The View from Here: June 2011 Archives

Guca, Serbia: brass bands and nationalism

Trubaci blast their horns while onlookers take it all in, in Guca, Serbia (photo/Lisa Hale)

The View from Here:  Guca, Serbia

Brass bands and the Balkans have a long history -- and Guca, Serbia hosts a global gathering of horn players every summer. Pre-competition performances are already underway at this year's Guca Madness 

Canadian journalist Lisa Hale was there last year and found good times and good beer were top of the agenda -- though some folks were keen to hijack it when it came time to strike up the band.

 Lisa's View from Guca       The June 16 Dispatches program page    


Nothing but mammals 

CBC correspondent, Connie Watson had a dodgy musical voyage of discovery herself, in the Balkans. After hearing her tale you may never think of the Discovery Channel in quite the same way again.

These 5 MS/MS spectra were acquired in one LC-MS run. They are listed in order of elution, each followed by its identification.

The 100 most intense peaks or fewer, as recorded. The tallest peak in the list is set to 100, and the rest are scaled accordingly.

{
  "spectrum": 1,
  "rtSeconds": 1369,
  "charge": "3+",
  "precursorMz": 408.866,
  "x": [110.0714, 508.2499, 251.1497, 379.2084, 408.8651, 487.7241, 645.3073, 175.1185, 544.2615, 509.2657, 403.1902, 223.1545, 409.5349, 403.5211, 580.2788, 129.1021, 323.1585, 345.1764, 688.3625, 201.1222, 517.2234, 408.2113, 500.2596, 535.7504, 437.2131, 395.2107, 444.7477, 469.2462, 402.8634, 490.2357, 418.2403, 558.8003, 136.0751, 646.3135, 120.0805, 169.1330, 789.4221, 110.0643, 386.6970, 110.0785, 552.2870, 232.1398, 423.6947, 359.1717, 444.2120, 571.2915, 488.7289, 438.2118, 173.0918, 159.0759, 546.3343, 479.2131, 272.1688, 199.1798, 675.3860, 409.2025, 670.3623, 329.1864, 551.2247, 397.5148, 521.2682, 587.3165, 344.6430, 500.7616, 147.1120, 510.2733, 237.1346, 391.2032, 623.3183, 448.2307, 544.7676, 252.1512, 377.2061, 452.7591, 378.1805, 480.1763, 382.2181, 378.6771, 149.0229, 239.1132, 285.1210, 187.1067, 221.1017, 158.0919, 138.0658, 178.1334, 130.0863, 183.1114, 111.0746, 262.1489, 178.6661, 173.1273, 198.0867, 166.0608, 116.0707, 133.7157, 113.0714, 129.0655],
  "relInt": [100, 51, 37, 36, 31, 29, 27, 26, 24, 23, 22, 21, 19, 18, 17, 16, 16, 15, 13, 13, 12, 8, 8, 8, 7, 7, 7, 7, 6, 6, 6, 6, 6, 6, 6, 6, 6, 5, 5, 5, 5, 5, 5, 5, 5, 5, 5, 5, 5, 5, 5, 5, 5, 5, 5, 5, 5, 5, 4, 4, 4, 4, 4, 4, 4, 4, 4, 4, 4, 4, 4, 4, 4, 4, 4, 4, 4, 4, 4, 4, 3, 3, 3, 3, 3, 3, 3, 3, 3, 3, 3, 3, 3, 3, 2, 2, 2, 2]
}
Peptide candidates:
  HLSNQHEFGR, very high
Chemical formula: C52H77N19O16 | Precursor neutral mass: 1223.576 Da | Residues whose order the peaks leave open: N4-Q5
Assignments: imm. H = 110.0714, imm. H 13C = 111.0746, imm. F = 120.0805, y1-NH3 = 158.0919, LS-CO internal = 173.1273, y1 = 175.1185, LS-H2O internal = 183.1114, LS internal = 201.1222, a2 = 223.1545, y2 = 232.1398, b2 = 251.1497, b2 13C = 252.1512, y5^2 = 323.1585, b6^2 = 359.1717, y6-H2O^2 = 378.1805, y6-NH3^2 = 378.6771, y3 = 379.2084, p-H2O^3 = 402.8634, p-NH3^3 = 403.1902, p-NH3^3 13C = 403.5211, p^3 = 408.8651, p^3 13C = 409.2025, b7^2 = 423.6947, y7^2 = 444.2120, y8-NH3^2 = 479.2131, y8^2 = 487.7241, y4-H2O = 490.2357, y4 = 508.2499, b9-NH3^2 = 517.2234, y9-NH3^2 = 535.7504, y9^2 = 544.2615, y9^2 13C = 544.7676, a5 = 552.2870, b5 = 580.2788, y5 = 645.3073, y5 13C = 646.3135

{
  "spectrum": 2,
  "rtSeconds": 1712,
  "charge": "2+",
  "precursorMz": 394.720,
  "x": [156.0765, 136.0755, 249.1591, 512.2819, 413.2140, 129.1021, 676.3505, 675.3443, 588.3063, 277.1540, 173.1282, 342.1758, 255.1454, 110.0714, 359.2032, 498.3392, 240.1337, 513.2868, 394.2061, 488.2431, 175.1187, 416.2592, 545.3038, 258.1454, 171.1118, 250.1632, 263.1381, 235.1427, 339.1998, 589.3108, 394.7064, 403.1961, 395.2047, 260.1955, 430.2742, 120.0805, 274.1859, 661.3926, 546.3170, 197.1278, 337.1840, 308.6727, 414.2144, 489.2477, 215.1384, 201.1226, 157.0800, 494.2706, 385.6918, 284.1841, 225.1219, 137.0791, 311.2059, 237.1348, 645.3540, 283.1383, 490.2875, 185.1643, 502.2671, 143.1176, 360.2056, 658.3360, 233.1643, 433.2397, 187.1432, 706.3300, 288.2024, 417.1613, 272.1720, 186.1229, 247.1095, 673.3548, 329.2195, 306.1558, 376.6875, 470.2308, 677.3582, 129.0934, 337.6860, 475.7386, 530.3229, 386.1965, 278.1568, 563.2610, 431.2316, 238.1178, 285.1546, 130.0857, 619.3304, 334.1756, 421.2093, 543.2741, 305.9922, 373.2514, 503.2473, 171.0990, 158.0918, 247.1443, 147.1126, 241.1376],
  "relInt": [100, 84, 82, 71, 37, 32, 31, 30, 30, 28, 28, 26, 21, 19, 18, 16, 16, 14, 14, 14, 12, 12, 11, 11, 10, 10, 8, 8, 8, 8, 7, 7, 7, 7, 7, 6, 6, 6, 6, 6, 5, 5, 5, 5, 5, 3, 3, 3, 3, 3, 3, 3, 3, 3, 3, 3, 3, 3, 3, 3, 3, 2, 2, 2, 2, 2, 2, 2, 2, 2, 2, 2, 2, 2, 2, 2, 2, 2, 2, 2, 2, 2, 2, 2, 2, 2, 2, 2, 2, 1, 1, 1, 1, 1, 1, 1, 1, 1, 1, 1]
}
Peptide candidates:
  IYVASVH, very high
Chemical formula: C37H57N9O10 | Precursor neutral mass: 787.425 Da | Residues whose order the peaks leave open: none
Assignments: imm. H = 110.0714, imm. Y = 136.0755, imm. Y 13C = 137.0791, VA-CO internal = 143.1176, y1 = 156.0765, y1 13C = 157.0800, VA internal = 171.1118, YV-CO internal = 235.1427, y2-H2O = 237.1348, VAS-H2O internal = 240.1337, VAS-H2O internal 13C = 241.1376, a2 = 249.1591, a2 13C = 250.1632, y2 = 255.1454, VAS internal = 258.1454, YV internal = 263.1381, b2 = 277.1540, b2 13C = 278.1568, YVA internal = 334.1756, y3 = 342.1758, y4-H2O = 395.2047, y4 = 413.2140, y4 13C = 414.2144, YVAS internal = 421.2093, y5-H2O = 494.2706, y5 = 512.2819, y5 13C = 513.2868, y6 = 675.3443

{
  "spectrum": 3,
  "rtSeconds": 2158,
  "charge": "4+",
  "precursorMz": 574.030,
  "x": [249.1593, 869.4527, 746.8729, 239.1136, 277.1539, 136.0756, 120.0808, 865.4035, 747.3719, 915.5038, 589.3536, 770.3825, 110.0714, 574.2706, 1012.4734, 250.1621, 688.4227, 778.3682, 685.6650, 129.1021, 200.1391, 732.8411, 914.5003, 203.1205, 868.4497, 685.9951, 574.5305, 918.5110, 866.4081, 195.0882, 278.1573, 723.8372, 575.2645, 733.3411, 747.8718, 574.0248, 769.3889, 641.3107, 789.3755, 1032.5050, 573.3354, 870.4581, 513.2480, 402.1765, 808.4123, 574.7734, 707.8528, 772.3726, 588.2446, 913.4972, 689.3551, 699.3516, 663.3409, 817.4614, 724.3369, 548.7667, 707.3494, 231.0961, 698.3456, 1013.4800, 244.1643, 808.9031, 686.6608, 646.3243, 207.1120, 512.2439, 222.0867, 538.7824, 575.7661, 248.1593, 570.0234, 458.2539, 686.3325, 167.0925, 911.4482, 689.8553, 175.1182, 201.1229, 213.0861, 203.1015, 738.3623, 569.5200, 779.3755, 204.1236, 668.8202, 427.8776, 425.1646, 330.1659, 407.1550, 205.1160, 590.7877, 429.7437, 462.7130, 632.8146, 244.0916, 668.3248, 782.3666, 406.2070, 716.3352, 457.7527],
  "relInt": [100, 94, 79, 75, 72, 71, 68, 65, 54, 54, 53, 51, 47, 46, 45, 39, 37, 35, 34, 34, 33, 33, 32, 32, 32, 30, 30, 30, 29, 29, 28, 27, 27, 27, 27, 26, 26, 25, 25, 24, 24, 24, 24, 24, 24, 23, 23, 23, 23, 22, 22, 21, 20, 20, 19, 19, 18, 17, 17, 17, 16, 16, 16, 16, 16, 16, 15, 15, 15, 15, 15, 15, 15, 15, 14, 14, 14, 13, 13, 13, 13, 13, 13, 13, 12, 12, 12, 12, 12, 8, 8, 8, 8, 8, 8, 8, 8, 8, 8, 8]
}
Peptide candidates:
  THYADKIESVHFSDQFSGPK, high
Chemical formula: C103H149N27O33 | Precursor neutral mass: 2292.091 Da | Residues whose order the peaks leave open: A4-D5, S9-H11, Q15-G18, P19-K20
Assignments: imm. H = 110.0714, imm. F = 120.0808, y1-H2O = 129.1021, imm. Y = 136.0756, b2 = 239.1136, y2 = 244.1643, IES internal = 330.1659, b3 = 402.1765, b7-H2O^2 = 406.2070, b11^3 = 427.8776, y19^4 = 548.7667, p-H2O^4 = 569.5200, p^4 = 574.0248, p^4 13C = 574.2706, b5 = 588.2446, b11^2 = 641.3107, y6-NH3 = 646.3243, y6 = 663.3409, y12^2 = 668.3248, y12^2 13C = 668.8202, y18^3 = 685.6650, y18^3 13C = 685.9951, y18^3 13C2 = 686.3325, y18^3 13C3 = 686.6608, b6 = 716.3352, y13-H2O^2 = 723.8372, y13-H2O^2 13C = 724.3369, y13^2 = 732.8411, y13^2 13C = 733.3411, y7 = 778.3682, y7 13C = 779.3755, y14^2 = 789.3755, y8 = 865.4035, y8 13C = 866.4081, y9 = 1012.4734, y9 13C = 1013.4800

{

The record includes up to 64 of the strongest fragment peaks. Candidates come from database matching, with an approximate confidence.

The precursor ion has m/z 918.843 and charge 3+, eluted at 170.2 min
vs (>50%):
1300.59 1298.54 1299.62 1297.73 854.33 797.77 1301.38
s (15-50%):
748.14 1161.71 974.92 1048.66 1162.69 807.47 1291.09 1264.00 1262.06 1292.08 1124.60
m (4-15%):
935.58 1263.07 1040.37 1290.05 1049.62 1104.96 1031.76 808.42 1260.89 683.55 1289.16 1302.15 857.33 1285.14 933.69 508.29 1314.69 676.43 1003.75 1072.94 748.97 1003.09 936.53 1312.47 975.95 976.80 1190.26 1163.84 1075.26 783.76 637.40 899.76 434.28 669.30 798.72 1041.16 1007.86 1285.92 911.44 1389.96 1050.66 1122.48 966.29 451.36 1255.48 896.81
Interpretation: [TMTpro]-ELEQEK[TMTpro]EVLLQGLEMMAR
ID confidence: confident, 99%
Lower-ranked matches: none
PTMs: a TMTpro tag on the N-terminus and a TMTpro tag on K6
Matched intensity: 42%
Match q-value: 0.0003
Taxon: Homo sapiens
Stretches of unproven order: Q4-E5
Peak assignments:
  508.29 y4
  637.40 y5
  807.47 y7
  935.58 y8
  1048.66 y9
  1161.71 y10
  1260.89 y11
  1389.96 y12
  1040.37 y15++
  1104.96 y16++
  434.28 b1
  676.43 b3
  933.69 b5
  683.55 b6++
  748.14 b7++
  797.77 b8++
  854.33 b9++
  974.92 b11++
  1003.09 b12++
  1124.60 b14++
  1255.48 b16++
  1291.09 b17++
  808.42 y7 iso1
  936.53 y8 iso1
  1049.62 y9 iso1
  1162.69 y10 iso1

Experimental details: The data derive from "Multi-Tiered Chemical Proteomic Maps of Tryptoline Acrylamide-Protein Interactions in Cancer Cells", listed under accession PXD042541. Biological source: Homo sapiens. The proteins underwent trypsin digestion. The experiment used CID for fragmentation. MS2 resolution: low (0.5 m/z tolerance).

Connie recounts the story to Rick    The June 23 Dispatches program page


The Khmer Rouge and Foxy Lady

The trial of four high-level Khmer Rouge leaders underway in Cambodia  might cast light on the murder of the only Canadian to die at the hands of the genocidal rulers back in the late 1970s.

Dave Kattenburg wrote in the Toronto Star:

"Richmond B.C. native Stuart Robert Glass died in August 1978, at the age of 27, while sailing a little yacht (Foxy Lady) off the coast of Democratic Kampuchea -- as Cambodia was called under the ultra-Maoist Khmer Rouge.

Glass's bullet-riddled body was abandoned. His mates, a New Zealander and an Englishman, were trucked off to a Phnom Penh death house, codenamed S-21, tortured into declaring they were CIA agents, and finally killed. Four Americans and two Australians suffered the same fate. One of them may have been burned alive...

One of the accused now on trial is Khmer Rouge ideologue and internal security chief Nuon Chea, called Brother Number Two. He was the one who ordered S-21's captive yachtsmen killed and their bodies burned, Kaing Guek Eav, alias Duch, testified at his 2009 trial."

Kattenburg, a frequent Dispatches contributor, is also authour of Foxy Lady: Truth, Memory & The Death Of Western Yachtsmen In Democratic Kampuchea.  

He read several passages for Dispatches.

  Dave's first visit to the Tuol Sleng Genocide Museum.

Looking for signs, at a later visit   (click below for more of his account, and link)

Read more »

Remembering Andrew Princz